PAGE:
Deciding when to turn over financial control is crucial in planning for cognitive decline and can have significant implications for investors, according to a recently published Vanguard research paper, The risk of cognitive decline: Investors’ perception and preparation. The paper surveyed more than 2,000 investors, and the results show that investors tend to underestimate the risk of cognitive decline.1

“While most respondents had some planning in place, they were less likely to have had proactive conversations about care and the transfer of control of finances,” said Anna Madamba, a senior investment strategist in Vanguard Investment Strategy Group and the paper’s author. “Timing the transfer is key, as mistiming can have significant implications for financial well-being.”

The costs of a mistimed transfer

The paper describes cognitive decline as a continuum from mild impairment to a diagnosis of dementia. The average perceived risk of decline shown in the survey roughly captures the actual risk of experiencing the most extreme form—the lifetime risk of dementia— but misses the large fraction of those at risk for milder forms.

“Investors in our survey, particularly women, underestimated the risk of cognitive decline,” Ms. Madamba said. “This is significant because financial repercussions can hit before symptoms become evident.”

Investors were asked how much they had planned for cognitive decline. Creating a living will or designating power of attorney were the most commonly accomplished tasks, completed by at least seven in ten investors. A minority had named a person to check mail or pay bills, prearranged care (anticipating the next steps in living arrangements or caregiving), or prepared guidelines for the transfer of financial control.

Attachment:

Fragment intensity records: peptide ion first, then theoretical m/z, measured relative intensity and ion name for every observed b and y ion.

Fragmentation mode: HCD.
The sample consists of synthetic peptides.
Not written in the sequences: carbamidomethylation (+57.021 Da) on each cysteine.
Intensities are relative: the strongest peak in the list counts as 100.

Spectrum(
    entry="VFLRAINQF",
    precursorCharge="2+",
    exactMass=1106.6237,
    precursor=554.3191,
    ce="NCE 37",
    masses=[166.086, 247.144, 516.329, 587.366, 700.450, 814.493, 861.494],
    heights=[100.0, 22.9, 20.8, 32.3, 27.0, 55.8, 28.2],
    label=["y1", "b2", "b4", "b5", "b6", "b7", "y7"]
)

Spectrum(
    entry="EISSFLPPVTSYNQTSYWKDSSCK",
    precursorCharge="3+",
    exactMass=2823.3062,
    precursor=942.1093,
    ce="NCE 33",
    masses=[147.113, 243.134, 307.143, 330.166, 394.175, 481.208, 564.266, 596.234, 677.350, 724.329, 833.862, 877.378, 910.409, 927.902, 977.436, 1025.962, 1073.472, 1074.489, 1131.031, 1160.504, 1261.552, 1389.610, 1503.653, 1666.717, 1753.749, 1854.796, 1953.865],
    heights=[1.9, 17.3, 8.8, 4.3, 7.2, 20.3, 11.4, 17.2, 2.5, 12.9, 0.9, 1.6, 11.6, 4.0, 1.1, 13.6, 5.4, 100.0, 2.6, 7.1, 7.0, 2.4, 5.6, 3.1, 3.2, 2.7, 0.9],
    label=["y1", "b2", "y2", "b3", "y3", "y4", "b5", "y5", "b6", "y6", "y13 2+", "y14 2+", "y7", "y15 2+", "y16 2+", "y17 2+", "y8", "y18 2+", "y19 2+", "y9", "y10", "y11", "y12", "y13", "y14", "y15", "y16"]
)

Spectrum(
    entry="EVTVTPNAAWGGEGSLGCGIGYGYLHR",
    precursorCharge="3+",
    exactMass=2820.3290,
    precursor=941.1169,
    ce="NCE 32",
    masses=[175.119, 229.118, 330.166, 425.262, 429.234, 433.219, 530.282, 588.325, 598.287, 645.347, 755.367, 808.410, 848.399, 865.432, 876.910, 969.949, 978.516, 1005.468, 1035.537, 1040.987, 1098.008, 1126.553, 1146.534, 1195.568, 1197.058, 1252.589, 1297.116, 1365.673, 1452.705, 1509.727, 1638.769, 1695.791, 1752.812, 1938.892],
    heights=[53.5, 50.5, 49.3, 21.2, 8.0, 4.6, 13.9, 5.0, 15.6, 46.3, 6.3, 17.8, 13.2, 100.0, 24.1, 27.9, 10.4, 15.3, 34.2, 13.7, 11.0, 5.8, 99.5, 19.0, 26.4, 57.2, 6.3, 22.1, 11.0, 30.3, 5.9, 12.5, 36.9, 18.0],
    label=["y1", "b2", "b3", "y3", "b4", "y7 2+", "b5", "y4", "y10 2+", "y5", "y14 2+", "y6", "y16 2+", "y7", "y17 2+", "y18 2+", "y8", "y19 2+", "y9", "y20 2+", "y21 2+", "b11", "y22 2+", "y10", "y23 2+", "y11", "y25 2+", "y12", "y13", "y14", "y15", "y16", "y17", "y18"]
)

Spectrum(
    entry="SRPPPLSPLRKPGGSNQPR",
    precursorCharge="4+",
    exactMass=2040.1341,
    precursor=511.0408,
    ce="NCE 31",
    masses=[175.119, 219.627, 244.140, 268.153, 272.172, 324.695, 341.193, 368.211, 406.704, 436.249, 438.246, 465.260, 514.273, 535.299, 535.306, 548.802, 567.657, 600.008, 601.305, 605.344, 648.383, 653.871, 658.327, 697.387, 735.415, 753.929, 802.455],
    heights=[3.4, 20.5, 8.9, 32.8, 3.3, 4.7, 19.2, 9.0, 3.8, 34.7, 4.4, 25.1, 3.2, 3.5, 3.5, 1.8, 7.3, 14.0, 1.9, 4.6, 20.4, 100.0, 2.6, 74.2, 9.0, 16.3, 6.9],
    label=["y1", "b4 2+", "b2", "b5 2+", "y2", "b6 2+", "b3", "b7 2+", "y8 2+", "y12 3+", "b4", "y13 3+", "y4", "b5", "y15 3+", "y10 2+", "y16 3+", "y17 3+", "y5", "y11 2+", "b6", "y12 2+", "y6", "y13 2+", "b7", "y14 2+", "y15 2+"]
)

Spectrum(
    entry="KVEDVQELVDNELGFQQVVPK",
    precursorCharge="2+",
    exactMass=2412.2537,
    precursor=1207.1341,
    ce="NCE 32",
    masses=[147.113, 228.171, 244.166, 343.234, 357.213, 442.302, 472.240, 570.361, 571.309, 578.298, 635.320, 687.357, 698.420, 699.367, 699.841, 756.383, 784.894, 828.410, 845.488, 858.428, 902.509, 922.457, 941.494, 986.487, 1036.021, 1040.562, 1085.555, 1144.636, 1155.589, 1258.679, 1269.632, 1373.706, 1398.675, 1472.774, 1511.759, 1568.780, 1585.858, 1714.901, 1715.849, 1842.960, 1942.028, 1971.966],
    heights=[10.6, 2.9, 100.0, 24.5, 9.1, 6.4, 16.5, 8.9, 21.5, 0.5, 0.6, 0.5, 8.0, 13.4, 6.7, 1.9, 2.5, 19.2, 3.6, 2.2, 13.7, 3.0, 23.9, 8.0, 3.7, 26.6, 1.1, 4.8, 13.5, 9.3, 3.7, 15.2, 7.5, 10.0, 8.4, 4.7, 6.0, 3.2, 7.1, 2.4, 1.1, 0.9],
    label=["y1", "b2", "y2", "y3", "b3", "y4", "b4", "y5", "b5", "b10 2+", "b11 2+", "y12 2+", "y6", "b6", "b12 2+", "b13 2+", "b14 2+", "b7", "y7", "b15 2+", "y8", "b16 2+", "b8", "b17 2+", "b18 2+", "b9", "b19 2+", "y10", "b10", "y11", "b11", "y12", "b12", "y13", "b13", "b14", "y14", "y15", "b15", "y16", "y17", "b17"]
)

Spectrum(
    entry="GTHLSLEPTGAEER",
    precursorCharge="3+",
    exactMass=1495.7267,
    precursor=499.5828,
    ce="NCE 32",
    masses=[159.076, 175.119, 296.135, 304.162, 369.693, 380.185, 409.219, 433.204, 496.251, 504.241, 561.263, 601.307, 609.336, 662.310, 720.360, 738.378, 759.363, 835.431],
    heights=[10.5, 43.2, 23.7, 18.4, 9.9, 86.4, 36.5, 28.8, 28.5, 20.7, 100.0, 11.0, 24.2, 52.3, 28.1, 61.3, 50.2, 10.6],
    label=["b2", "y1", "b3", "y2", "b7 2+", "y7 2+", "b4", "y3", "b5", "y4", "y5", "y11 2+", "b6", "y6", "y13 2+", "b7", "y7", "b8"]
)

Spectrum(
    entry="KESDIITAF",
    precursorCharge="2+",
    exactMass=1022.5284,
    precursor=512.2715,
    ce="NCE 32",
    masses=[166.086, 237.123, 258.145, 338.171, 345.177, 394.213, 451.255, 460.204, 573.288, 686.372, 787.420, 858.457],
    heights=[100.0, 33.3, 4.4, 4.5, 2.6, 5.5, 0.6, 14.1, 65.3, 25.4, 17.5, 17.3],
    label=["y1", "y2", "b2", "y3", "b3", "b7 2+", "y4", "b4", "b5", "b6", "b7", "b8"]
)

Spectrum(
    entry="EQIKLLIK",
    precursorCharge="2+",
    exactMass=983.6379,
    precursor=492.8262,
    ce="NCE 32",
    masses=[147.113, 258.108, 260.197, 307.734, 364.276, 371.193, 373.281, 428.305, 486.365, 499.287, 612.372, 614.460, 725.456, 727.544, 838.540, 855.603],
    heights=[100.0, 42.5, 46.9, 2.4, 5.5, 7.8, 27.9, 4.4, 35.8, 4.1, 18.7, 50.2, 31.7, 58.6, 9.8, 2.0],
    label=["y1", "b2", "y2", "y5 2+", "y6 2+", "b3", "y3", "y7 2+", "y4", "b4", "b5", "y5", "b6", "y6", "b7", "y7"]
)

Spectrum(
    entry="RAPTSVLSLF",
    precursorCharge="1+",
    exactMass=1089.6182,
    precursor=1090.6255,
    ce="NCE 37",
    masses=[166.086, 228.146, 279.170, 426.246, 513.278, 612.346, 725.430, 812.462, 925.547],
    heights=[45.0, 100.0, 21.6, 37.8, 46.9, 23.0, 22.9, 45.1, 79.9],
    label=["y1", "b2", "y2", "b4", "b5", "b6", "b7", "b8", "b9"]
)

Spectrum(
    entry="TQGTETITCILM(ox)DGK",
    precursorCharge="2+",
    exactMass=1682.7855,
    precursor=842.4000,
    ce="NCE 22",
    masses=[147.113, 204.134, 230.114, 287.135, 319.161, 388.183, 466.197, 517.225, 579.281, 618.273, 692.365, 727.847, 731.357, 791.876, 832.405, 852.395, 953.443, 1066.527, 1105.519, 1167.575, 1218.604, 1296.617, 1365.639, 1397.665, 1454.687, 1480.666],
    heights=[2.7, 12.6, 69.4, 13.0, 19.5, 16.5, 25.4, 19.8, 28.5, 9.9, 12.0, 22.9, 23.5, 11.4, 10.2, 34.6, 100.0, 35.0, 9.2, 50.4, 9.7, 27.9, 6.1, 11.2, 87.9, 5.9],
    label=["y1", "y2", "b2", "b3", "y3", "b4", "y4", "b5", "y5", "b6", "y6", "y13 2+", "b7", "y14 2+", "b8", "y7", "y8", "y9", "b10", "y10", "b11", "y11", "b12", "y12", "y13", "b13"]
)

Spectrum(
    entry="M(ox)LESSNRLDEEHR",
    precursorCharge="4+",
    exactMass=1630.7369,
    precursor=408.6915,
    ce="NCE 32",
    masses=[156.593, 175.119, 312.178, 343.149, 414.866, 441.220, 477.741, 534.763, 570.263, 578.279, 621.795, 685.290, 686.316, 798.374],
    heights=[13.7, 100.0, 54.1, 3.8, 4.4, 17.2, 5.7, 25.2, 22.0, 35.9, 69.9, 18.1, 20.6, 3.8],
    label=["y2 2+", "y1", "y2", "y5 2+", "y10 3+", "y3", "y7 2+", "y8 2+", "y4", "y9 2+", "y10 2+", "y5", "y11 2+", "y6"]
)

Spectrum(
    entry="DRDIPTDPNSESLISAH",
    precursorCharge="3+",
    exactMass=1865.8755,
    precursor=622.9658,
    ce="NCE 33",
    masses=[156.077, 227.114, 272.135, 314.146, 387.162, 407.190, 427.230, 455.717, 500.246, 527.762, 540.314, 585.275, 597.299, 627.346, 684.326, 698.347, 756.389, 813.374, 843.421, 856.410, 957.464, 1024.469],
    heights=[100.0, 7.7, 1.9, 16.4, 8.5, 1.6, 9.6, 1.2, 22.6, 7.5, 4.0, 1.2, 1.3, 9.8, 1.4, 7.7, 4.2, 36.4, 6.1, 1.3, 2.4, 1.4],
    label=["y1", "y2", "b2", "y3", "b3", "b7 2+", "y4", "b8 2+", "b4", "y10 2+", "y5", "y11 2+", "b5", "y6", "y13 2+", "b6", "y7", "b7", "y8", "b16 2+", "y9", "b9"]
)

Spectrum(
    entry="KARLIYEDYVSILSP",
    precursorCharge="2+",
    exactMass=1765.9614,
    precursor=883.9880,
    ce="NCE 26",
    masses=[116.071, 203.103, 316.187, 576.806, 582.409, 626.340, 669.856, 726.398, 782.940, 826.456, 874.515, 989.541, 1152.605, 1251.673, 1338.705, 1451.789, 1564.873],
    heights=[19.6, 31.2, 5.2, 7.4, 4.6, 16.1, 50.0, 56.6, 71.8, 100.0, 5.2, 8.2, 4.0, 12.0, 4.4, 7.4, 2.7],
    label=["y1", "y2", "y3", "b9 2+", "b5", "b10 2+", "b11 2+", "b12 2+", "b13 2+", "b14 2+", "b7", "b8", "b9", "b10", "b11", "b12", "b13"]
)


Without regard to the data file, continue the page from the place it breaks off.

Figure 1. Planning varies widely by activity

This chart shows the percentage of those surveyed who have planned for specific activities related to cognitive decline. Most had written a will, asked someone to assume power of attorney, and consolidated accounts. But only a minority of investors had a revocable trust, purchased long-term care insurance, purchased annuities, assigned someone to check mail and pay bills, or prearranged care. Only 4% of those surveyed said they had developed guidelines for the transfer of control of financial assets, the lowest percentage of any task surveyed.
Source: Vanguard, 2021.

“The incidences of having a person to check mail and pay bills, prearranging care, and developing guidelines for transfer of control tend to spike at age 85 or older,” Ms. Madamba said. “This suggests that planning for these activities may be more reactionary than proactive.”

One of the biggest decisions for investors with cognitive decline is when to transfer control of their finances to an agent. However, fewer investors reported preparing for this transfer than any other task in the survey. We followed up by asking them to identify the ideal time to transfer this control. More than eight in ten thought it would be after the onset of decline but prior to complete incapacity.

Figure 2. Many investors wait too long to transfer control of finances